Dubai: Constantly carrying a device that helps keeps you stay abreast of the social media buzz is not all that bad.
While the overuse of social media has repeatedly been linked to bad self-image and poor social skills, there is a bright side to the convenience of instant communication.
The latest statistics gathered and displayed on Global Media Insight’s website for the first quarter of 2015 showed that 56 per cent (5.4 million) of the UAE’s population have active social media accounts, out of whom 48 per cent (4.6 million) are active mobile social accounts. The combination of the growing technology in terms of smart phones and the expanding world of social media has made carrying a smartphone a necessity for many users who tap into a variety of services.
Social media specialist Tahani Karrar-Lewsley from Menar Media explained that for many people, social networks such as Facebook, Linkedin and Instagram provide a lifeline professionally and socially. “Social media is easy to use, timely, and more cost-effective than paying minute by minute on the phone or having to travel somewhere to meet with family and friends.”
Tahani pointed out that while communication was limited by geographical locations and time zones a decade ago, social media has taken these boundaries off and has allowed people to instantly engage and stay updated with each others lives through pictures, comments, and status updates. “One example is how Facebook allows instant messaging, photo and video sharing, which allows friendships to be maintained wherever you are in the world.”
Other apps such as Snapchat and Dubsmash engage users through instant images and humorous videos.
The concept behind snap chat is to share pictures or videos with others for a short period of time. Users have the choice of setting a timer on their message that can last between 1-10 seconds. Meanwhile, Dubsmash, another recent and popular video messaging app allows users to add soundtracks to videos recorded on their phones, often matching a clip of themselves performing a song or film scene with audio from the original clip.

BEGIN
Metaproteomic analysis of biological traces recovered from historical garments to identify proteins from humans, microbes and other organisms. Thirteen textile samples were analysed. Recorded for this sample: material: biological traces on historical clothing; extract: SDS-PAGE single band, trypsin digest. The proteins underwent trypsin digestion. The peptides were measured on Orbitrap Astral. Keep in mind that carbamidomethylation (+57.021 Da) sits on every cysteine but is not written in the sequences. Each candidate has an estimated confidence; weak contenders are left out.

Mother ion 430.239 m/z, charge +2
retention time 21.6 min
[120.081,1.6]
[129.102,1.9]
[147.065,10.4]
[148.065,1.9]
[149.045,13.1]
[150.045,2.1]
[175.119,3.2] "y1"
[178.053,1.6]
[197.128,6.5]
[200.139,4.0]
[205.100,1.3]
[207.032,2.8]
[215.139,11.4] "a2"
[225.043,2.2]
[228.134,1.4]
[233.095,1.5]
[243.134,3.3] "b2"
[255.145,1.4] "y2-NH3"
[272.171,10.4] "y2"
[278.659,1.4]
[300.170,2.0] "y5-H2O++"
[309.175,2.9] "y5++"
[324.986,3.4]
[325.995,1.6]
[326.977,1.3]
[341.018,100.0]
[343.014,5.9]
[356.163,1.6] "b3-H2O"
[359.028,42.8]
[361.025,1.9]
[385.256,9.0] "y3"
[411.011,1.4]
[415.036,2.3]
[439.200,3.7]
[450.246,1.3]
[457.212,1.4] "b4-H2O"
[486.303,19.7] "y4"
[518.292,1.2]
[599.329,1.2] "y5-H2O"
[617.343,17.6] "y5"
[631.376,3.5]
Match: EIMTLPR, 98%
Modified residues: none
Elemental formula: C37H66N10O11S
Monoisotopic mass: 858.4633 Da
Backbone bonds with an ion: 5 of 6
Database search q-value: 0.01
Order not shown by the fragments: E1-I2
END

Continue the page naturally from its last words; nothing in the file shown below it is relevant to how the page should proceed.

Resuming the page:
“A picture really says a thousand words, and people are more responsive to images and videos than written content on the whole,” says Karrar-Lewsley. She explained that through images you literally show your followers what you are doing and bring them into the experience. “With images you are also passing over any language barrier hurdles,” she added.
The perception of social media making people less present and more distracted may be true — however, social media can also be viewed as a tool that is good or bad depending on how it is used. Dr Saliha Afridi, clinical psychologist and director of Light House Arabia in Dubai highlighted the positives of social media.
Sharing an experience with others through social media can help people stay connected in real time and be a part of each other’s day-to-day life. “In a city like Dubai — where many are far from their families and loved ones — short snapchats or videos can make them feel like they shared an experience together even though they are oceans away,” said Dr Afridi.
Unlike pictures or Facebook updates — videos and snapchats have more dimensions where people can be creative in making the shared experience more real.
Social media platforms and video and picture apps are also another way to document special moments, images, events, and discussions. People feel a sense of safety that their experience has been captured and can be revisited any time, explained Dr Afridi.
The latest statistics also show that 76 per cent of the UAE population are active internet users, of which over half (52 per cent) are using social media apps. For many UAE residents, owning a smartphone and engaging in social media is no longer just habit but a vital source of communication.
Sami Raheem, 26, from Jordan told Gulf News that social media has become a tool he cannot live without. “I check my social media accounts more than 10 times a day because it’s what I use to stay in touch with my family and friends abroad.”
Raheem said his family exchanges pictures and videos throughout the day to keep each other updated with everyday events. “There are moments such as your niece walking for the first few times that social media has made possible for me to see instantly,” he says.
Another social media fan Layan Samir, 19, from Yemen said she uses whatsapp, snapchat and Instagram daily. She explained that such social media platforms help her stay in touch with hundreds of people within the UAE and abroad. “It’s not only for communication, it has other benefits. You can learn new things from people and get new ideas, especially on Instagram and the new snapchat features that came out a month ago.”
Layan described the feeling of receiving a snapchat photo or video message as “exciting”. “I feel curious to see what the snap is, especially from my close friends and family who I’m not spending the summer with.” Like many others, Layan considers pictures the best way to stay in touch with others because it reflects what they are truly experiencing.